Global Chief Investment Officer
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At WisdomTree, we believe that screening and weighting equity markets based on fundamentals
such as dividends
or earnings can potentially help produce higher total and risk-adjusted returns
over a complete market cycle. One of the most important elements of a fundamentally weighted index is the annual rebalance
process, where the index screens the eligible universe and then weights those securities based on their fundamentals. In essence, the process takes a detailed look at the relationship between the underlying fundamentals and price performance and tilts weight to lower-priced segments of the market.
One way to illustrate the benefits of this approach for our earnings-weighted family is to compare the net buyback yield
of the WisdomTree Earnings Index
to a market cap-weighted
Below we look at how the net buyback yield changes when you screen and weight U.S. equity markets by firms’ profitability instead of market cap.
Earnings Weighting vs. Market Cap Weighting
The WisdomTree Earnings Index consistently had a higher net buyback ratio than did a market cap-weighted universe consisting of the 3,000 largest securities by market cap.
The WisdomTree Earnings Index averaged a net buyback yield of 2.2% over the period, compared to just 1.1% for the market cap peer universe.
We believe that having an annual profitability screen for inclusion in the WisdomTree Earnings Index helps avoid speculative and unprofitable smaller-capitalization firms that have a tendency to raise capital by periodically issuing new shares. The earnings-weighted approach that tilts weight to more profitable firms can also be a reason the weighted average net buyback yield is higher.
The chart below looks at the net buyback yield on a universe of the lowest price-to-earnings (P/E) ratio
stocks within the 3,000 largest stocks by market cap and contrasts that with the net buyback yield on the highest P/E ratio stocks.
Net Buyback Yield by P/E Ratio
If corporate America responds well to incentives, the higher-priced basket would issue more shares (given that their stocks are high priced and issuing more of them would be an effective way to raise growth capital) and the lower-priced basket would issue fewer shares or actually buy back shares to reduce their shares outstanding and thus power their earnings-per-share growth.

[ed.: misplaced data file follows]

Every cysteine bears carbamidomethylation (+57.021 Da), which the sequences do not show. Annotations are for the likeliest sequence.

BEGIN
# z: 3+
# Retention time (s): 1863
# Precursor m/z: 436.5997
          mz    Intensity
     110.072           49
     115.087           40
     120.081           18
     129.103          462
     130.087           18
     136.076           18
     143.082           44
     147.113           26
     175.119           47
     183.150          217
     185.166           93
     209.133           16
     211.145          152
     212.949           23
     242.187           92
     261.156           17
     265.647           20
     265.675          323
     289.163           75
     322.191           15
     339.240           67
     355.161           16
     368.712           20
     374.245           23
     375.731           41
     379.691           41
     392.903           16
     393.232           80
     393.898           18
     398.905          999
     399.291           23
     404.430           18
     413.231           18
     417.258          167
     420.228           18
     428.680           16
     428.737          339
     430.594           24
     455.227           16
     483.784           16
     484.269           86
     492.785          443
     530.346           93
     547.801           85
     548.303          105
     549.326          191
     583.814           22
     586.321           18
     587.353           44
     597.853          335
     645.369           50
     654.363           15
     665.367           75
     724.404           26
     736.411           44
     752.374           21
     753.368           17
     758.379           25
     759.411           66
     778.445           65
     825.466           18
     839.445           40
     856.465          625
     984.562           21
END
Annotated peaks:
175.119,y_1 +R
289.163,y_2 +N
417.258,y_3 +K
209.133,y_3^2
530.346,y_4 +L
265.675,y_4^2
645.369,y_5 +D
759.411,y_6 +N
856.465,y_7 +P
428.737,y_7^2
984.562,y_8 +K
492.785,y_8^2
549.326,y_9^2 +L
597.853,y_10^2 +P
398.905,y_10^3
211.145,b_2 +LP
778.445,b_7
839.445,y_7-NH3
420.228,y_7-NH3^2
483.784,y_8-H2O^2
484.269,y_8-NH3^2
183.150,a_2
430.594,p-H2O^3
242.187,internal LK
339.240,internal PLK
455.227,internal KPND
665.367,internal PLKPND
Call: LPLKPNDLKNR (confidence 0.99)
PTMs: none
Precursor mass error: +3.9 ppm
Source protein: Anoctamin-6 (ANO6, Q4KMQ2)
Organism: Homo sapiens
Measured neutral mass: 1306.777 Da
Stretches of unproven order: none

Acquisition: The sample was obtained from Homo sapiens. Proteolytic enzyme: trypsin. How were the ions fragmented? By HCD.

What we see in the data is the higher-priced universe buys back fewer share, and instead issues more shares (having more companies with negative net buyback yields).
Why Earnings Weight
Going back to the WisdomTree Earnings Index in the first chart—weighting by Earnings Stream
is essentially tilting weight from a market cap-weighted scheme to over-weight those companies with below average P/E ratios and to under-weight those companies with high P/E ratios. The Earnings Stream
can be defined as earnings per share
times shares outstanding
or market cap x earnings yield
(which is equivalent to 1/PE ratio).
Tilting weight to the higher-earnings-yield stocks by earnings weighting thus is one effective way to tilt the net buyback yield balance in one’s favor. Companies reducing shares outstanding are essentially locking in earnings-per-share growth by reducing their share count, while companies that are issuing more shares are creating a higher hurdle to overcome to achieve earnings-per-share growth.
There is a philosophical debate about the motivations for all the buybacks we are seeing today as well as fears that companies are failing to reinvest for future growth (or that they just see no growth opportunities, hence all the dividends and buybacks).
One thing is clear to us from the data: the lower-priced stocks issue fewer shares, and the more expensive stocks issue more shares (and have lower net buyback yields). This can be especially true in the small-cap space, as we will discuss in a future blog post. The consistently greater-than 2% net buyback yields seen on the WisdomTree Earnings Index over the last five years, combined with 2% dividend yields
on this basket today, provides critical valuation support and also helps explain why we think the earnings-weighted approach can add value over time.